Apple, Companies, Enterprise, Software Programs

Microsoft to [finally!] bring Outlook on Mac OSX


In a ramp-up for the next month’s arrival of Mac OSX Snow Leopard, Microsoft announced details about their existing and future versions of Microsoft Office for Mac, bringing several surprises along.

First of all, in "Office 2010 for Mac", Outlook for Mac will replace the current e-mail client [Entourage 2008 for Mac]. For the first time in history, Microsoft is bringing Outlook to a non-Windows platform, expecting to capture a significant market share. According to Microsoft, this will not be the case of simple renaming of Entourage 2008 into "Outlook 2010", but rather bringing completely new application to the mix.

Entourage 2008 is now getting Web Services Edition, better explained by a quote from Eric Wilfrid, General Manager for the MacBU [Macintosh Business Unit] at Microsoft: "a first step to bring the Outlook experience on a Mac".
Outlook for Mac is also not the only change that is coming soon – Microsoft simplified its existing Mac line-up. It seems that the company finally "gets it", e.g. understands that Mac buyers want a simple line-up. PC buyers want that too, but to expect Microsoft to simplify the number of Windows or Office versions on a PC? just a dream.

In any case, the new line-up will consist of "Office 2008 for Mac Business Edition" [Word, Excel, PowerPoint and Entourage Web Services Edition] and "Office 2008 for Mac Home and Student Edition". This new "Business Edition" is going on pre-order on next Tuesday [August 18th, 2009], with the release happening on September 15th, 2009. Office 2008 for Mac Business Edition will retail either for $239.95 [Upgrade] or $399.95 [Stand-alone], while Office 2008 for Mac Home and Student edition will continue to be sold for $149.95, as it was on its debut in January 2008.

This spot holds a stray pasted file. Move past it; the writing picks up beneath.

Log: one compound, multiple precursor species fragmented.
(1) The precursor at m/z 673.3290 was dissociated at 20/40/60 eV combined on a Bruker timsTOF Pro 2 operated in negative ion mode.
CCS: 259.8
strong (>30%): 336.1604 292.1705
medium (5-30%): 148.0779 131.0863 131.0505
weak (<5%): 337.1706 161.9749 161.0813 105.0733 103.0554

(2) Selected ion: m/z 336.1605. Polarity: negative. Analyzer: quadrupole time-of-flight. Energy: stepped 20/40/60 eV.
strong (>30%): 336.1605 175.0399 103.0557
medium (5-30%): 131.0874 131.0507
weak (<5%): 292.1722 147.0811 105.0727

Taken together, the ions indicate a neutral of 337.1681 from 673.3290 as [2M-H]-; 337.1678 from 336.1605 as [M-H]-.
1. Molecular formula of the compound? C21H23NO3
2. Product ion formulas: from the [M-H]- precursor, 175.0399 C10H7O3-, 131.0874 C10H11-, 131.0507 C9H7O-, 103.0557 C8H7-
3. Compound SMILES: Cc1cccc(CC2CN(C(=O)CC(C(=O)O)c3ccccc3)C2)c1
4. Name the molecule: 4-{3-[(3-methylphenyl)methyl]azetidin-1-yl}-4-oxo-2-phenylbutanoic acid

"Office 2008 for Mac Business Edition" with "Entourage 2008 for Mac, Web Services Edition" should hold water until "Office 2010 for Mac" appears sometimes in 2010, bringing next-gen Word, Excel, PowerPoint and Outlook. The only point which we don’t get is why have one press release telling you that you should go out and buy "Office 2008 for Mac Business Edition" and then saying that "Outlook 2010 for Mac" will rock?

In any case, this confusion is in typical Microsoft style.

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